For most of the playground’s Erect took a key feature from the original designs and worked around it. In the smaller children’s playground – the first you reach if approaching from the estate’s community centre – Jack’s original blockwork shell walls have been taken as inspiration and used alongside timber playstructures to create places for children to climb and hide. While in the playground reserved for older children, Jack’s long-gone geodesic dome climbing frame has been replaced with a yellow structure inspired by the triangles of the original dome.

Playgrounds have to be more than just a slide and a swing

When Jack originally designed the playgrounds she was asked to pick from a catalogue, the result was simple playgrounds using swings, and slides. But Erect’s Susanne Tutsch tells me: ‘Playgrounds now have to be more complex and challenging to be of interest to children. It has to be more than just a slide and a swing.’

It strikes me that arranging playgrounds by age in this linear way would rarely be done nowadays. I think of the single-mums battling as young children and old rush off to the different playgrounds at opposing ends of the park and worry about security issues. But this is a modern day worry, and one which the architects seem unconcerned about.

Jack’s original design also anticipated the movement of children through the linear park allowing for them running through bushes and jumping over walls. These desire lines, highlighted through 30 years of use, have been picked up in J & L Gibbons’ landscaping design.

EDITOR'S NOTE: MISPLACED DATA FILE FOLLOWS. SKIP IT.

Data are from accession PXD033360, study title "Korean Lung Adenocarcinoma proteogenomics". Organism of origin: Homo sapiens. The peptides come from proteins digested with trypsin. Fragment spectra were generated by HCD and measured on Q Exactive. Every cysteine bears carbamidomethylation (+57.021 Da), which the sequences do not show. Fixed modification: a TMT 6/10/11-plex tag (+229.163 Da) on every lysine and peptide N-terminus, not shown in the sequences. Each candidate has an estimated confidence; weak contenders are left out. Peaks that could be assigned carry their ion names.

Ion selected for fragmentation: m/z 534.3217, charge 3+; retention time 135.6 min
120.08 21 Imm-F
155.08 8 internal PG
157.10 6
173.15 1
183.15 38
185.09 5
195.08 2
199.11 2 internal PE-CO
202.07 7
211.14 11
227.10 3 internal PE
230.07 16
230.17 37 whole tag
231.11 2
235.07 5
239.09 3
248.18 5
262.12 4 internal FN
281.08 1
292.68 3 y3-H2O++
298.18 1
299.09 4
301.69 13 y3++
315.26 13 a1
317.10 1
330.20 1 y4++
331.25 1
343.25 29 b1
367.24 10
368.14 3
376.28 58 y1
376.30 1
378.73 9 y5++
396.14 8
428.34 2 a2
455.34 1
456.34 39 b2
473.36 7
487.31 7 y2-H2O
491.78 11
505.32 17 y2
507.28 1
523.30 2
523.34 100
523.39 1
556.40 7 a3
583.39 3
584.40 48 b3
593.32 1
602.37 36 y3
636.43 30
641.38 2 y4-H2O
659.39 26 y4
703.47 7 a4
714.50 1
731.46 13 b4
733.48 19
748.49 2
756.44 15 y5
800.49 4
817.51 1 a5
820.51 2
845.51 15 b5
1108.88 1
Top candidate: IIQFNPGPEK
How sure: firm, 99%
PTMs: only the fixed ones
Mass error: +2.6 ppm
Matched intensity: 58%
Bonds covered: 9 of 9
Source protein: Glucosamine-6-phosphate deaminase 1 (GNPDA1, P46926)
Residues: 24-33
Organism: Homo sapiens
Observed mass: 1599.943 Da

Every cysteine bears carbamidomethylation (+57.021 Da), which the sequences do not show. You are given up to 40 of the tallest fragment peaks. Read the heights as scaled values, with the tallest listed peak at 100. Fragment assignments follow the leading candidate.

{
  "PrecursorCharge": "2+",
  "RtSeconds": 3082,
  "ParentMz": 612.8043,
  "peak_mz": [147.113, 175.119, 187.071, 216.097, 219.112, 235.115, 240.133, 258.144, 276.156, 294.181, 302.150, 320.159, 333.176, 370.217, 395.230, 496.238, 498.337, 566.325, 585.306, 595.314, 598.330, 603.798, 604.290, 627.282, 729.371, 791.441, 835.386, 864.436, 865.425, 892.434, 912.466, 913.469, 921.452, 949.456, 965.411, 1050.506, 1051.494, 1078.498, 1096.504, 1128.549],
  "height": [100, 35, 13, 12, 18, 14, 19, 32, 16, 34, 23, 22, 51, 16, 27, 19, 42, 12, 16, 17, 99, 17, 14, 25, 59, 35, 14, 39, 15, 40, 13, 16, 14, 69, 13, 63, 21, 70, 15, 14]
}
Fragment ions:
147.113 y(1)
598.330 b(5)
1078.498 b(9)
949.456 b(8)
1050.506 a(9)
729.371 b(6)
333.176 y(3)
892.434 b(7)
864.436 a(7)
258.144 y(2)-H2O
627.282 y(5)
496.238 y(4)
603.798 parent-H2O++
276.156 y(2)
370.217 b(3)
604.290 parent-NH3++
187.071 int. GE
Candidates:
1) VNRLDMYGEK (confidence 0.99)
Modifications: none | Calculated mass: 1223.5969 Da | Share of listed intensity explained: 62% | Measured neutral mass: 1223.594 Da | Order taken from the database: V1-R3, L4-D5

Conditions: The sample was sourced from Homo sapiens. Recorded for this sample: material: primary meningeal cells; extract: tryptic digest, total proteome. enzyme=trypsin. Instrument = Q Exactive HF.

Alongside the original walls, the park’s concrete benches have also been restored and replaced. Moulds for the bases were made using existing intact benches and the result is fitting.

‘It is impossible to replicate every detail’, landscape architect Neil Davidson says. But it is hard to see where they have strayed away from the park’s original vision.

It’s hard to see where they have strayed from the original vision

The scale has changed since the estate was completed in 1978. At that time the park’s landscaping was dwarfed by the surrounding housing but in the past 30 years the trees have grown and now reach the height of the buildings which once towered over them, changing the feel of the park.

Erect and J+L Gibbons’ work has brought the park back to life – making it a place where residents want to spend time. The changes have even won over Brown. ‘I was apprehensive about visiting it at first’, he tells me. ‘But everything they have done, they have done well. I’m incredibly impressed by the care and attention they have taken. Where they have changed things they have done it with great sensitivity.’

Alexandra Road Park

Alexandra Road Park

Plan of Alexandra Road Park

Project data

Location London
Type of project landscape
Landscape architect (lead consultant) J & L Gibbons
Architect (play area designer) Erect Architecture
Client London Borough of Camden, Heritage Lottery Fund, Friends of Alexandra Road Park
Structural engineer Jane Wernick Associates
M&E consultant Skelly & Couch
Quantity surveyor Artelia UK
Project manager Around the Block
Historic landscape consultant Sarah Couch Historic Landscapes
Activity planner MTW Consultants
CDM co-ordinator Artelia UK
Main contractor Ground Control
Start on site September 2014
Completion August 2015
Gross site area 12,500m²
Form of contract or procurement route JCT Intermediate Contract
Construction cost £1.25 million
Construction cost per m² £100/m²

Alexandra Road Park

Alexandra Road Park

Source: J & L Gibbons

A model of Alexandra Road Park

Project brief